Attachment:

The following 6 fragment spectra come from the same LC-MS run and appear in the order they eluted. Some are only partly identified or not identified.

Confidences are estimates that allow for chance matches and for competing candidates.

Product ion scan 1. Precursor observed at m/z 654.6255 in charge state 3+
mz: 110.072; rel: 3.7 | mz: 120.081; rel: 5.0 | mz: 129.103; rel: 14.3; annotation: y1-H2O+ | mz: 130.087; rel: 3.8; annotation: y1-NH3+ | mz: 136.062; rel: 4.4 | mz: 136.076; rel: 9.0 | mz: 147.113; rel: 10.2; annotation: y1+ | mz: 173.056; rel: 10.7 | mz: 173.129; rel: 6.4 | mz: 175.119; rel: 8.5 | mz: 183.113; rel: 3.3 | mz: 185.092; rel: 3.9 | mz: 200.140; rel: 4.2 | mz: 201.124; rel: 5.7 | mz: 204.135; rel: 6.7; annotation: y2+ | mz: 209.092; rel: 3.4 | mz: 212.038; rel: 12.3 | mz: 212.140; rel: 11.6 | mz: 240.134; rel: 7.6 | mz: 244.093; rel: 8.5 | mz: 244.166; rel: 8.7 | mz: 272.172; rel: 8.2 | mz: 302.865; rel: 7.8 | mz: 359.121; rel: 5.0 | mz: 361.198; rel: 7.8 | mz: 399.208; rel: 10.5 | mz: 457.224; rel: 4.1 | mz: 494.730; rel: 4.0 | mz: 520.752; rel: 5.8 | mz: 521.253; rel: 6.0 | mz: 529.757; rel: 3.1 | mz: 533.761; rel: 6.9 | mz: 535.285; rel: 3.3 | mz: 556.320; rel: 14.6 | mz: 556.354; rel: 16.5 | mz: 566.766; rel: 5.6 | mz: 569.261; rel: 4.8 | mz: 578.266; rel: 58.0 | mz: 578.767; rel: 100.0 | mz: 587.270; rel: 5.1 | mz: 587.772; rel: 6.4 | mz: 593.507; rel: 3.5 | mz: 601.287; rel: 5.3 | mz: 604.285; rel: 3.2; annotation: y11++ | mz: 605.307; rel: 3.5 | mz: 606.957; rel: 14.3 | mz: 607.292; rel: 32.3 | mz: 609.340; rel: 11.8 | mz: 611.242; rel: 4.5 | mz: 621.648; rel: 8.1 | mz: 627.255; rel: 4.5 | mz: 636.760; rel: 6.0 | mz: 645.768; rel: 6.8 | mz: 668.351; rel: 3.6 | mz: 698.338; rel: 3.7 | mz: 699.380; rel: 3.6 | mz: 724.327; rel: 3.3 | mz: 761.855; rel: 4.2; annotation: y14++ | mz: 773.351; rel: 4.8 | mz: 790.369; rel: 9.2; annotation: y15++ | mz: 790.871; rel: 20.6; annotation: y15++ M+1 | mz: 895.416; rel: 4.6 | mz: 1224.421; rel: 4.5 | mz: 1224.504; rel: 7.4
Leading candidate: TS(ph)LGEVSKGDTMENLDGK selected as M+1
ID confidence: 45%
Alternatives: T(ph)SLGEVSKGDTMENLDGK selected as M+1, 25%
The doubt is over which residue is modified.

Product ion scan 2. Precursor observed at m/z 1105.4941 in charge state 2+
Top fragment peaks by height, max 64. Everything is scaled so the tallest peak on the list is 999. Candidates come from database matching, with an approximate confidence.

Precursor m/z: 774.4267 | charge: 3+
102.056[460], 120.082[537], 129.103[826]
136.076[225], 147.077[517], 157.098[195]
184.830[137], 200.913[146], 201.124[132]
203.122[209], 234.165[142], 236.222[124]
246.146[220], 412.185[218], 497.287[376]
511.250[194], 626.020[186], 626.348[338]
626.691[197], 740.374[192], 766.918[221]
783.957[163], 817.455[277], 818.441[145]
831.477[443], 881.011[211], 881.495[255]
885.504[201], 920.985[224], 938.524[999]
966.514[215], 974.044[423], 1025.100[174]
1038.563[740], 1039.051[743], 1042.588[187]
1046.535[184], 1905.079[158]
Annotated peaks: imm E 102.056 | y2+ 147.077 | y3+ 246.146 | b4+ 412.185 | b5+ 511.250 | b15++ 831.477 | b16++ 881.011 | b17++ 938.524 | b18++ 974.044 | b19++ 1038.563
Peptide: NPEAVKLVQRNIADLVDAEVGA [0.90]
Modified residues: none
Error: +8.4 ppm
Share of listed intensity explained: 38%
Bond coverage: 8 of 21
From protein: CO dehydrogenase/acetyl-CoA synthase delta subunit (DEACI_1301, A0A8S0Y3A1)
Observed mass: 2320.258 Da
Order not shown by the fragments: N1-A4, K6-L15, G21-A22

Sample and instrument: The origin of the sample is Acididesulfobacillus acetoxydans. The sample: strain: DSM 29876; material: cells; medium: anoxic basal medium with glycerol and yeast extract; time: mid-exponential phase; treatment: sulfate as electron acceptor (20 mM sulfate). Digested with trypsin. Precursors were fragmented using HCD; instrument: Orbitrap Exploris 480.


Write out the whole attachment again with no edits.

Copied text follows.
The following 6 fragment spectra come from the same LC-MS run and appear in the order they eluted. Some are only partly identified or not identified.

Confidences are estimates that allow for chance matches and for competing candidates.

Product ion scan 1. Precursor observed at m/z 654.6255 in charge state 3+
mz: 110.072; rel: 3.7 | mz: 120.081; rel: 5.0 | mz: 129.103; rel: 14.3; annotation: y1-H2O+ | mz: 130.087; rel: 3.8; annotation: y1-NH3+ | mz: 136.062; rel: 4.4 | mz: 136.076; rel: 9.0 | mz: 147.113; rel: 10.2; annotation: y1+ | mz: 173.056; rel: 10.7 | mz: 173.129; rel: 6.4 | mz: 175.119; rel: 8.5 | mz: 183.113; rel: 3.3 | mz: 185.092; rel: 3.9 | mz: 200.140; rel: 4.2 | mz: 201.124; rel: 5.7 | mz: 204.135; rel: 6.7; annotation: y2+ | mz: 209.092; rel: 3.4 | mz: 212.038; rel: 12.3 | mz: 212.140; rel: 11.6 | mz: 240.134; rel: 7.6 | mz: 244.093; rel: 8.5 | mz: 244.166; rel: 8.7 | mz: 272.172; rel: 8.2 | mz: 302.865; rel: 7.8 | mz: 359.121; rel: 5.0 | mz: 361.198; rel: 7.8 | mz: 399.208; rel: 10.5 | mz: 457.224; rel: 4.1 | mz: 494.730; rel: 4.0 | mz: 520.752; rel: 5.8 | mz: 521.253; rel: 6.0 | mz: 529.757; rel: 3.1 | mz: 533.761; rel: 6.9 | mz: 535.285; rel: 3.3 | mz: 556.320; rel: 14.6 | mz: 556.354; rel: 16.5 | mz: 566.766; rel: 5.6 | mz: 569.261; rel: 4.8 | mz: 578.266; rel: 58.0 | mz: 578.767; rel: 100.0 | mz: 587.270; rel: 5.1 | mz: 587.772; rel: 6.4 | mz: 593.507; rel: 3.5 | mz: 601.287; rel: 5.3 | mz: 604.285; rel: 3.2; annotation: y11++ | mz: 605.307; rel: 3.5 | mz: 606.957; rel: 14.3 | mz: 607.292; rel: 32.3 | mz: 609.340; rel: 11.8 | mz: 611.242; rel: 4.5 | mz: 621.648; rel: 8.1 | mz: 627.255; rel: 4.5 | mz: 636.760; rel: 6.0 | mz: 645.768; rel: 6.8 | mz: 668.351; rel: 3.6 | mz: 698.338; rel: 3.7 | mz: 699.380; rel: 3.6 | mz: 724.327; rel: 3.3 | mz: 761.855; rel: 4.2; annotation: y14++ | mz: 773.351; rel: 4.8 | mz: 790.369; rel: 9.2; annotation: y15++ | mz: 790.871; rel: 20.6; annotation: y15++ M+1 | mz: 895.416; rel: 4.6 | mz: 1224.421; rel: 4.5 | mz: 1224.504; rel: 7.4
Leading candidate: TS(ph)LGEVSKGDTMENLDGK selected as M+1
ID confidence: 45%
Alternatives: T(ph)SLGEVSKGDTMENLDGK selected as M+1, 25%
The doubt is over which residue is modified.

Product ion scan 2. Precursor observed at m/z 1105.4941 in charge state 2+
Top fragment peaks by height, max 64. Everything is scaled so the tallest peak on the list is 999. Candidates come from database matching, with an approximate confidence.

Precursor m/z: 774.4267 | charge: 3+
102.056[460], 120.082[537], 129.103[826]
136.076[225], 147.077[517], 157.098[195]
184.830[137], 200.913[146], 201.124[132]
203.122[209], 234.165[142], 236.222[124]
246.146[220], 412.185[218], 497.287[376]
511.250[194], 626.020[186], 626.348[338]
626.691[197], 740.374[192], 766.918[221]
783.957[163], 817.455[277], 818.441[145]
831.477[443], 881.011[211], 881.495[255]
885.504[201], 920.985[224], 938.524[999]
966.514[215], 974.044[423], 1025.100[174]
1038.563[740], 1039.051[743], 1042.588[187]
1046.535[184], 1905.079[158]
Annotated peaks: imm E 102.056 | y2+ 147.077 | y3+ 246.146 | b4+ 412.185 | b5+ 511.250 | b15++ 831.477 | b16++ 881.011 | b17++ 938.524 | b18++ 974.044 | b19++ 1038.563
Peptide: NPEAVKLVQRNIADLVDAEVGA [0.90]
Modified residues: none
Error: +8.4 ppm
Share of listed intensity explained: 38%
Bond coverage: 8 of 21
From protein: CO dehydrogenase/acetyl-CoA synthase delta subunit (DEACI_1301, A0A8S0Y3A1)
Observed mass: 2320.258 Da
Order not shown by the fragments: N1-A4, K6-L15, G21-A22

Sample and instrument: The origin of the sample is Acididesulfobacillus acetoxydans. The sample: strain: DSM 29876; material: cells; medium: anoxic basal medium with glycerol and yeast extract; time: mid-exponential phase; treatment: sulfate as electron acceptor (20 mM sulfate). Digested with trypsin. Precursors were fragmented using HCD; instrument: Orbitrap Exploris 480.